Former President Jason Huemer, who was at Visium from 2009 thru 2014, was responsible for managing personnel and served on the marketing and investor relations team. Huemer had frequent dialogue with Plaford and Valvani, taking investor meetings and traveling together. Huemer, a Columbia University graduate, previously worked at York, Synthesis Funds, Merrill, SAC, and Atlas. After Visium, he worked at Paloma and has since founded Matau Capital, an investment firm.
Christopher Plaford, who pled guilty in the case, has been spending time investing in various cannabis ventures and real estate. He pled guilty to both mismarking and insider trading, and though he seems to be the worst actor in the matter, is happily continuing to invest in cannabis and real estate ventures. He avoided jail time by testifying against Lumiere, Valvani, and Deerfield Capital. Interestingly, he has found investors who are willing to give him their money to invest, although his upcoming sentence may restrict such opportunities in the future. His former employers include Goldman Sachs and Balyasny Asset Management and WHW Capital.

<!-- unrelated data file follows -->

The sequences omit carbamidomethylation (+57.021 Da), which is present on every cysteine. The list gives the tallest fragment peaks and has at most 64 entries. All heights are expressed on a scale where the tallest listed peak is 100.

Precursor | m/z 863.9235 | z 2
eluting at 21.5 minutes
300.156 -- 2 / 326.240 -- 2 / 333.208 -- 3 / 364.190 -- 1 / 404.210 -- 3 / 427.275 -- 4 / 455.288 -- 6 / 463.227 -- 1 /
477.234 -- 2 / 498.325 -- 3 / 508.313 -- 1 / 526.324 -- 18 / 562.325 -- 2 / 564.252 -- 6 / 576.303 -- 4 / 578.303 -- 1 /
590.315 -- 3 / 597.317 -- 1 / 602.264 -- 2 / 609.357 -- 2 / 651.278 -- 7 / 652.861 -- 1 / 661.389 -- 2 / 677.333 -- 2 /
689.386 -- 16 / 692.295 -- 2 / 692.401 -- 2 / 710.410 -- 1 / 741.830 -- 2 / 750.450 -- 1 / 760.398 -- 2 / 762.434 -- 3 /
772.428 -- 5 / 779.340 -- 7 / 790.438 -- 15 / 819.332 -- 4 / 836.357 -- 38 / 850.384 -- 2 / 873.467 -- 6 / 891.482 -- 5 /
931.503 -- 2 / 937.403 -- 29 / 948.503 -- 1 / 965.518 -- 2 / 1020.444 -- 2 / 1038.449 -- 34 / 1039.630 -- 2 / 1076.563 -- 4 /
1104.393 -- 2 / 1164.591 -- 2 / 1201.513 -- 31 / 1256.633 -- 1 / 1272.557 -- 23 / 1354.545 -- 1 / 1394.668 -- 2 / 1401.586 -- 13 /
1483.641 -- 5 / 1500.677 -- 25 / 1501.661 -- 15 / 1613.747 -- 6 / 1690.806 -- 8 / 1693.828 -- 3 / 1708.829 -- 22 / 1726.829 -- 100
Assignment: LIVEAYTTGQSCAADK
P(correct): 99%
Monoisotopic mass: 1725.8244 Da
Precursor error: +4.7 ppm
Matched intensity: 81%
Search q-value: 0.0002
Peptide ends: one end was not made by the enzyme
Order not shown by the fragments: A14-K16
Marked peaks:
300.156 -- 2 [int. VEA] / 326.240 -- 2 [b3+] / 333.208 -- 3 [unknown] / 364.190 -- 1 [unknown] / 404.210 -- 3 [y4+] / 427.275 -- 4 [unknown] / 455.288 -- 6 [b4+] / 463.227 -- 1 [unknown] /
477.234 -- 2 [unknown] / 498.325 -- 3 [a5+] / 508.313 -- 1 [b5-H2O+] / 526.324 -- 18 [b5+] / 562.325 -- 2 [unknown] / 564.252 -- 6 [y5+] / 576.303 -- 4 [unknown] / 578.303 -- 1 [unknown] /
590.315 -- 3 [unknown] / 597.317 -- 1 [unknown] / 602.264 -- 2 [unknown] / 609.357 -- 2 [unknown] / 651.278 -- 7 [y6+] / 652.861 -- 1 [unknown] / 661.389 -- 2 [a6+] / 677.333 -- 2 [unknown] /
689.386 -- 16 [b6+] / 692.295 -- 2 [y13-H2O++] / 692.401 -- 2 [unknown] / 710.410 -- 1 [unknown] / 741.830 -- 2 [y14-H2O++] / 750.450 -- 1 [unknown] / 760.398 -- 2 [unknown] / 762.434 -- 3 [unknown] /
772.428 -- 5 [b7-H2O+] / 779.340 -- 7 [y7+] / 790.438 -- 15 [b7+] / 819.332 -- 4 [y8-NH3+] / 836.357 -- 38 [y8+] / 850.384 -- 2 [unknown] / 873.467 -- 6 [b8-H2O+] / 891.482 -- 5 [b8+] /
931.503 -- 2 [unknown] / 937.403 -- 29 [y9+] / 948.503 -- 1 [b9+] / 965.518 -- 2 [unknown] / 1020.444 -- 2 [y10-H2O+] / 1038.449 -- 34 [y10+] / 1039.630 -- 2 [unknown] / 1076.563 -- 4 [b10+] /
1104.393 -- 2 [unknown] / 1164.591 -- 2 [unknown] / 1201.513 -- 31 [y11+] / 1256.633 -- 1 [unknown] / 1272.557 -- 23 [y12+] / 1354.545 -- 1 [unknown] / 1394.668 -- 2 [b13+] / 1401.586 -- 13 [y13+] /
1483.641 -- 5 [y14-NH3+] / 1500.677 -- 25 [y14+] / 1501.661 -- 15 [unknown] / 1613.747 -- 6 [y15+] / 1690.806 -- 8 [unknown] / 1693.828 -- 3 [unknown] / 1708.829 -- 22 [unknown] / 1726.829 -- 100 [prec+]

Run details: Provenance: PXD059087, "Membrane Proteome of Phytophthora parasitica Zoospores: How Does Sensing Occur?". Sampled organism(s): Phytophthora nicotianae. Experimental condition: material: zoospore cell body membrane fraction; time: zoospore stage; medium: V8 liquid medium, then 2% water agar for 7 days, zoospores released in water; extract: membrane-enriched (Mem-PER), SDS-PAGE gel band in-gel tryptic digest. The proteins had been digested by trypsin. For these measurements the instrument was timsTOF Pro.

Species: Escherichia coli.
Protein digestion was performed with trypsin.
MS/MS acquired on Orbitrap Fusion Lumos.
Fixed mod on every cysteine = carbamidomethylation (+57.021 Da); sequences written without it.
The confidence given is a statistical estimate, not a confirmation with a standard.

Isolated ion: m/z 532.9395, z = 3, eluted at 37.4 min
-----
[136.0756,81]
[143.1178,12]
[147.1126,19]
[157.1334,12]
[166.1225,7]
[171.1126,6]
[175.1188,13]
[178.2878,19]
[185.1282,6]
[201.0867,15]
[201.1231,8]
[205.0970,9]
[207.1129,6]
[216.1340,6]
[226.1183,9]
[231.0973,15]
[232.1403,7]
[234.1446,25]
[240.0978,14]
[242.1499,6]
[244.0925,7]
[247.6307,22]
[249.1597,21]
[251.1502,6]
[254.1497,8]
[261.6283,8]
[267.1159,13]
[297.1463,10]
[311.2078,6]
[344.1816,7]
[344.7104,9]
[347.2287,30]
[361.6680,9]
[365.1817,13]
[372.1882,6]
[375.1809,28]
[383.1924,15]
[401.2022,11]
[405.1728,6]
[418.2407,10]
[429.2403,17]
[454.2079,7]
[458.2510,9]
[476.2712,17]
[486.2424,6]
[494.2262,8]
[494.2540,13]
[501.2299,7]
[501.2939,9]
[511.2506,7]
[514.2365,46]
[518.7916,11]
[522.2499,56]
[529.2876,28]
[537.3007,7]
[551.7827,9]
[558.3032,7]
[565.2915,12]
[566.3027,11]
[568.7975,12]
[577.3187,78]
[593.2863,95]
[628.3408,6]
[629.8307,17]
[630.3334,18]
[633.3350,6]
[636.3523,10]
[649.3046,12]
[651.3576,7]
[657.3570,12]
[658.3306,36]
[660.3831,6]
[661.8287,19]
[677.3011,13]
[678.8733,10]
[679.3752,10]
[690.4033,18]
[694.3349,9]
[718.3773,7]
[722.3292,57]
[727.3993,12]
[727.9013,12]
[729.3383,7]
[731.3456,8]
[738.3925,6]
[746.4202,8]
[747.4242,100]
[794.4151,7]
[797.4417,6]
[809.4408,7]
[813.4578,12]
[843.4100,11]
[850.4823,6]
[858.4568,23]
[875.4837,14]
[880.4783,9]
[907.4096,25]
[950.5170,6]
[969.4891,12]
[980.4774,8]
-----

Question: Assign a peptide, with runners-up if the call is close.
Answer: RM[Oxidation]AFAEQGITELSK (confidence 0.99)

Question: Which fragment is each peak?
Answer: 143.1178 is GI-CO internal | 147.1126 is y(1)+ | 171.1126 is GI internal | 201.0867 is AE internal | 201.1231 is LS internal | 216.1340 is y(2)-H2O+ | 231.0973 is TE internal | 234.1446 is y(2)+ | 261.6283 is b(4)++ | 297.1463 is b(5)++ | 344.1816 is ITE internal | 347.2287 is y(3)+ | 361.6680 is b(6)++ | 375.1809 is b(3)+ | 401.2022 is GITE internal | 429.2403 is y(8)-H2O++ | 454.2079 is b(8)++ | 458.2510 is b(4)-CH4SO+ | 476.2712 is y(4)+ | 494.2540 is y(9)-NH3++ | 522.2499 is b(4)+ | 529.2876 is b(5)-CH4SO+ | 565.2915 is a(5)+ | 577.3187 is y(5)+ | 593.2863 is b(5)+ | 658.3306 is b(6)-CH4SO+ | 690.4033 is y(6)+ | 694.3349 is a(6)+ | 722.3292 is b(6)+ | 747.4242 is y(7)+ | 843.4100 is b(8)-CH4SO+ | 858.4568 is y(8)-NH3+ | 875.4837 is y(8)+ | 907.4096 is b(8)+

Other members of Plaford’s team have landed surprisingly well given the circumstances. Bryan Wisk, who departed in 2012, is currently CIO at Asymmetric Risk Capital, a money management firm focused on hedging tail risks. He previously worked at Citigroup and Sabretooth Capital.
Ameesh Shah was responsible for China Medical, a security that was central to the regulatory issues discussed in the case. Shah, a longtime member of the credit team, is now the managing member of Tjori Capital, a hedge fund firm. The Wharton grad worked at Tennenbaum Capital Partners before Visium.